In this weekly post, we bring more useful content from the Macmillan Dictionary to English language learners. In this series of language tips to accompany the Real Vocabulary theme we look at how you can expand your vocabulary in English by using different words and expressions instead of core vocabulary items.
This set of language tips will explore the words and phrases we use to talk about feelings. This week’s tip looks at adjectives and phrases that mean dissatisfied:
dissatisfied or not satisfied annoyed because something is not as good as you expected it to be:
He had been feeling very dissatisfied with his life in recent months. ♦ I’m not at all satisfied with the standard of your work.
unhappy or not happy not satisfied with someone or something:
People are very unhappy about the high ticket prices. ♦ I’m not happy with you taking more time off.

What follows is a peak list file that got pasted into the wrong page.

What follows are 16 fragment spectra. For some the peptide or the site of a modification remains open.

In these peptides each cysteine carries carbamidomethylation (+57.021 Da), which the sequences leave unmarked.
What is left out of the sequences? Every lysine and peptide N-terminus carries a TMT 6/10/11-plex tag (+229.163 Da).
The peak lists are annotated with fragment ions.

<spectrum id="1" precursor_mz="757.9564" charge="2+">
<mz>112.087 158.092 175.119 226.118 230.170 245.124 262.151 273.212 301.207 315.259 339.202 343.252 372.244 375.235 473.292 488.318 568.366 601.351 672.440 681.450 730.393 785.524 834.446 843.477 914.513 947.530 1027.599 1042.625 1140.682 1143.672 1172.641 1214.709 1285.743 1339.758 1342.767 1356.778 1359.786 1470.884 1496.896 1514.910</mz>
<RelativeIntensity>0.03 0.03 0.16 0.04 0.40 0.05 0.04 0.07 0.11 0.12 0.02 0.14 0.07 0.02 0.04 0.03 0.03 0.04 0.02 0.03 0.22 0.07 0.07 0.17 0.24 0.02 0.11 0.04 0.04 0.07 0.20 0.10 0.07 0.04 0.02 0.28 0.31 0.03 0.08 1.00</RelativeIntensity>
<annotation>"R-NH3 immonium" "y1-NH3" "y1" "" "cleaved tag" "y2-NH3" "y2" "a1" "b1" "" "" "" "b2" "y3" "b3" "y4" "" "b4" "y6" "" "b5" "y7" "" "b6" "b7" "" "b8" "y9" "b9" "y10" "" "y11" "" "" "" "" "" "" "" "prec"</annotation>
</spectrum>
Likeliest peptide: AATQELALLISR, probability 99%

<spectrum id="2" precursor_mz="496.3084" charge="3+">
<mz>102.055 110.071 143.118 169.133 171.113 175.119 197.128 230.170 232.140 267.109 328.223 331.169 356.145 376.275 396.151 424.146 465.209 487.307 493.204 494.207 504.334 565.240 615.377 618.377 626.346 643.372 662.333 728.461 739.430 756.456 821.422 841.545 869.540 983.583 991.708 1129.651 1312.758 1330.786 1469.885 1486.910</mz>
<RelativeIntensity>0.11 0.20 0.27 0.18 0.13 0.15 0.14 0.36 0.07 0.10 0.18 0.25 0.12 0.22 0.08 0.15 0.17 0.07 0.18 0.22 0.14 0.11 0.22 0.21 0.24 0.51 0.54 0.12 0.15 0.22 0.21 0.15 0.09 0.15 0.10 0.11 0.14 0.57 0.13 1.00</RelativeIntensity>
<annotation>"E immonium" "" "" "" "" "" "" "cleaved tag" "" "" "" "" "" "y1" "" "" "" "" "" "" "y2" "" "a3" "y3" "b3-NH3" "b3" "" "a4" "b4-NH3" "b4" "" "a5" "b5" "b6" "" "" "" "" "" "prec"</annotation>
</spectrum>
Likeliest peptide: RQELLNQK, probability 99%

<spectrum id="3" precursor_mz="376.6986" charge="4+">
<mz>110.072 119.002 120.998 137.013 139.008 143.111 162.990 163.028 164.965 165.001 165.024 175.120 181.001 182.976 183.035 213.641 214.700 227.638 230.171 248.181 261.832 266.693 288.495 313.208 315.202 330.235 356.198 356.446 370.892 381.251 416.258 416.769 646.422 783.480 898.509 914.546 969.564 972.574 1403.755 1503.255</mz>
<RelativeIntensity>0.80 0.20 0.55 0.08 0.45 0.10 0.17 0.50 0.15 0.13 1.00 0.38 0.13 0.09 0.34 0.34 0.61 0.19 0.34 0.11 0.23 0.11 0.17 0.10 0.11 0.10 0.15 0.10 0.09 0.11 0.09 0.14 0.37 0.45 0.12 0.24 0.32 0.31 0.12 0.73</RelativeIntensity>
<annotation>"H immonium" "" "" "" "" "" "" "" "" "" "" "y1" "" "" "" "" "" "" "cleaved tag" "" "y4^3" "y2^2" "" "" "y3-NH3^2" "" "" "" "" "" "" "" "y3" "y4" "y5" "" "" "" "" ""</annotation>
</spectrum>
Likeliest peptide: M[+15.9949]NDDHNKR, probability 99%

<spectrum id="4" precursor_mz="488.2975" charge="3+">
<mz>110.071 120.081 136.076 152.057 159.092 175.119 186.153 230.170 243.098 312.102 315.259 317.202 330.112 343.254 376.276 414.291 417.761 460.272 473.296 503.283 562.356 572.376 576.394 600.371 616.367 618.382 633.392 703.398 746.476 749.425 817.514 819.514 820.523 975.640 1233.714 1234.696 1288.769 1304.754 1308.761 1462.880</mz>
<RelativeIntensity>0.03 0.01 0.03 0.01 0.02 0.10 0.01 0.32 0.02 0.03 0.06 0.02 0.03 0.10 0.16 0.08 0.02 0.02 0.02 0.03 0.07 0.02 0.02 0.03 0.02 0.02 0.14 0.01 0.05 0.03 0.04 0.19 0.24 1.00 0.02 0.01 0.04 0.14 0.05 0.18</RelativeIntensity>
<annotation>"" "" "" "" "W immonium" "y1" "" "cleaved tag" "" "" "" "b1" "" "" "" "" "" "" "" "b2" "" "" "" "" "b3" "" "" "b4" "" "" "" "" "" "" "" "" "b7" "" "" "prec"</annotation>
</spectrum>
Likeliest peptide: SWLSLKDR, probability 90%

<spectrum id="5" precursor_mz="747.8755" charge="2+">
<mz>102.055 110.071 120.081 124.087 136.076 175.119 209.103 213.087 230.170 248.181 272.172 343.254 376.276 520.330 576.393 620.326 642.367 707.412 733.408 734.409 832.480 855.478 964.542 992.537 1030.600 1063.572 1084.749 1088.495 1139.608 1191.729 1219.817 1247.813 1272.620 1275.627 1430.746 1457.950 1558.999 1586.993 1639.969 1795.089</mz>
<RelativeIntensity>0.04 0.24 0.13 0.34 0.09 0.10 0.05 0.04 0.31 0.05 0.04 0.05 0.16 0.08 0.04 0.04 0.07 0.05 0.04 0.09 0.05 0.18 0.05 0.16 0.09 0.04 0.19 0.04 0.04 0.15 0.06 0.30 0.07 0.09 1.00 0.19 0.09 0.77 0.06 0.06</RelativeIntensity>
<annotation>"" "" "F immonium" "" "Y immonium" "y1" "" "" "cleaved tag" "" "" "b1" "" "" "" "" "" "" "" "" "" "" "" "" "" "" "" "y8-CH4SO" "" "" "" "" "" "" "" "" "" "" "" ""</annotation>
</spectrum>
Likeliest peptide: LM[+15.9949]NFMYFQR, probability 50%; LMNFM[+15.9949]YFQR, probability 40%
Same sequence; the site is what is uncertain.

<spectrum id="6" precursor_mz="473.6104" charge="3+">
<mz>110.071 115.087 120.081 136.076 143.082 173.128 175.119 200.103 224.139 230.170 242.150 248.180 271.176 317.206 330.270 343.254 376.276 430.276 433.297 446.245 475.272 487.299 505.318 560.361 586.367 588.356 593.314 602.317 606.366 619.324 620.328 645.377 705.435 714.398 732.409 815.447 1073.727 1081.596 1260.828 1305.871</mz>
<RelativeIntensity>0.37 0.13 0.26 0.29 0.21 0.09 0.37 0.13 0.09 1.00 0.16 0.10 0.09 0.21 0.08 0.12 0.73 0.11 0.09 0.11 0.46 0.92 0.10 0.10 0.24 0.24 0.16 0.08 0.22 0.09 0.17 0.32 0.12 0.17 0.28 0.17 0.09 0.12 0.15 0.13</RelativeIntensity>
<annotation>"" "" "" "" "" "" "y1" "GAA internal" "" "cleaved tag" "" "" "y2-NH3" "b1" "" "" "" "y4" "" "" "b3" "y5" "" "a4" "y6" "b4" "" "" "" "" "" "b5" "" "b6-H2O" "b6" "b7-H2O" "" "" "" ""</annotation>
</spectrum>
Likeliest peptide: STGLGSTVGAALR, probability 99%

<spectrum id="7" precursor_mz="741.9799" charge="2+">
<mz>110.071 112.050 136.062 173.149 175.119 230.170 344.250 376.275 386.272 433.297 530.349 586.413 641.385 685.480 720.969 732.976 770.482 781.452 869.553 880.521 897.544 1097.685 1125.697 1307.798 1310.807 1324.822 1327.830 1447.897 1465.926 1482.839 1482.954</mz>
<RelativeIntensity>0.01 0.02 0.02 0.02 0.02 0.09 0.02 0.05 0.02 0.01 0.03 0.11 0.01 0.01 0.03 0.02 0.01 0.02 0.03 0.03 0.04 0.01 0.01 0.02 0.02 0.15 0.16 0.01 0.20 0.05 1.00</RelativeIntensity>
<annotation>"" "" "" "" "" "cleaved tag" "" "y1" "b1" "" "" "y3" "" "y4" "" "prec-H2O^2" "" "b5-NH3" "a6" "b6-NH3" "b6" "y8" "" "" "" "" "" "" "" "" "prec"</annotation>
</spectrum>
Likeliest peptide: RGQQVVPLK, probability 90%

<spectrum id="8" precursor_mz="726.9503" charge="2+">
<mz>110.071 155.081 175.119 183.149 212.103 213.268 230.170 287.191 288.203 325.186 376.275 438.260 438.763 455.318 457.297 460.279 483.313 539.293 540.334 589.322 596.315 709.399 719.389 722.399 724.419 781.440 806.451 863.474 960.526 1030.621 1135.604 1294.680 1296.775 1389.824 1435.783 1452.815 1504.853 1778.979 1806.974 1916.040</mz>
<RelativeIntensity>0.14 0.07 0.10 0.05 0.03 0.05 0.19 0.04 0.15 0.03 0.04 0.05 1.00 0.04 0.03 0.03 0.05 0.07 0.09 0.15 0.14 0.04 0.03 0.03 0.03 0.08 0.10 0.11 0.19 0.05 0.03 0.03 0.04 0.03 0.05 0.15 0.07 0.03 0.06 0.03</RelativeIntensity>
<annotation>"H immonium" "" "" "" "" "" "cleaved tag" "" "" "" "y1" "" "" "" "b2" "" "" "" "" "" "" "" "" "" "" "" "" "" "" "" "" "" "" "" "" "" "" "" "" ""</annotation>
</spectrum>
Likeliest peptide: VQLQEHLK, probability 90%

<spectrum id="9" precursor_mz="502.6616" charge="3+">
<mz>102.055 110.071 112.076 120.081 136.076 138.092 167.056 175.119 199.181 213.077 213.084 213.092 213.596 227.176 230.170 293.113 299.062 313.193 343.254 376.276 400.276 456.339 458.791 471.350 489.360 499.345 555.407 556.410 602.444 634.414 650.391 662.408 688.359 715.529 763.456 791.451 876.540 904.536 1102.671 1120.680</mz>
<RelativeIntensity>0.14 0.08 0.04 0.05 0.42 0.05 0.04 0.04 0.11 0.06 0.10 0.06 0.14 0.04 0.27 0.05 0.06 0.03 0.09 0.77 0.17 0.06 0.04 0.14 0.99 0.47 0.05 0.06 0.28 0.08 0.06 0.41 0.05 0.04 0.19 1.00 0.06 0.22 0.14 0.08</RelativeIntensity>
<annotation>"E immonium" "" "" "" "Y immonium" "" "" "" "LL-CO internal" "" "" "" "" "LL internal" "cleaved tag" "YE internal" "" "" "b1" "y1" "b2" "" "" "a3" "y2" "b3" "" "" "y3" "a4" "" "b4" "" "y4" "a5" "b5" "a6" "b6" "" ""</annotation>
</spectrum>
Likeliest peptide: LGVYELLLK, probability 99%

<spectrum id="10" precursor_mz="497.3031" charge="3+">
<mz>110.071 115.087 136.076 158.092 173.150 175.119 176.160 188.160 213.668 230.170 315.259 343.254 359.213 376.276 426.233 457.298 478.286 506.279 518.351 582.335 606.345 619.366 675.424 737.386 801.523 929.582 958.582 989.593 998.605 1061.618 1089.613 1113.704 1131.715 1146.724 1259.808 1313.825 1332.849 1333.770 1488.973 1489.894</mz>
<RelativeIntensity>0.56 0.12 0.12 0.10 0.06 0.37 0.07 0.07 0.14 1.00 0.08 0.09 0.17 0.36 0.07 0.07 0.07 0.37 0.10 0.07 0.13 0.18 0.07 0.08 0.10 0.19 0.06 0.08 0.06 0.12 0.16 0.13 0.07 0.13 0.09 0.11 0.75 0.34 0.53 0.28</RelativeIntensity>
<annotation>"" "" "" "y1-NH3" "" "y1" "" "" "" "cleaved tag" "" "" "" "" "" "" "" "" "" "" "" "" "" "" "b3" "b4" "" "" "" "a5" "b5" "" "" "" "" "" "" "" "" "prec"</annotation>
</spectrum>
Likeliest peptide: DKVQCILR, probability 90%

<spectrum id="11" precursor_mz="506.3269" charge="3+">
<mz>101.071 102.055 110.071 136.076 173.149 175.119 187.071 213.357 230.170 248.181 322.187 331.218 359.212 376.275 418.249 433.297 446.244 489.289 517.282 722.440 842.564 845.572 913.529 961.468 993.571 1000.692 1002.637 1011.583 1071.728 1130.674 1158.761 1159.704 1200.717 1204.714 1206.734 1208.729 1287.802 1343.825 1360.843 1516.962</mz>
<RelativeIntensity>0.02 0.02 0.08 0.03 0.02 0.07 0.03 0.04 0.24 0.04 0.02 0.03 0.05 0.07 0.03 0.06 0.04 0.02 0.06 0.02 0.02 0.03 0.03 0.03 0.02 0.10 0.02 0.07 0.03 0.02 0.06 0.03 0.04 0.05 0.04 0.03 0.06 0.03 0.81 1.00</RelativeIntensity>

discontented or not content not satisfied with something because you want something better:
The workforce are discontented with the new working arrangements. ♦ He was not content to play a supporting role.
displeased or not pleased not satisfied and feeling rather annoyed, especially because of the way someone has behaved or the way something has been done:
Employees were displeased with the reduction in benefits. ♦ We are not at all pleased with the situation.
Displeased is rather formal and is used mainly in written English.
disgruntled dissatisfied and annoyed about something, especially because you feel you have not been treated fairly:
Disgruntled shareholders sued, claiming they had been misled.
fed up dissatisfied and slightly annoyed with something you feel you have accepted for too long:
I’m really fed up with this job. ♦ She is fed up to the back teeth with his constant rudeness.
Fed up is informal.
Did you know that Macmillan Dictionary includes a full thesaurus? This page lists more ways to say ‘dissatisfied‘.
More language tips
Browse the list under the ‘language tips‘ tag here on the blog for more useful language tips.
Would you like to improve your vocabulary? Follow our daily tweets @MacDictionary or visit our Facebook Page.Email this Post
Leave a Comment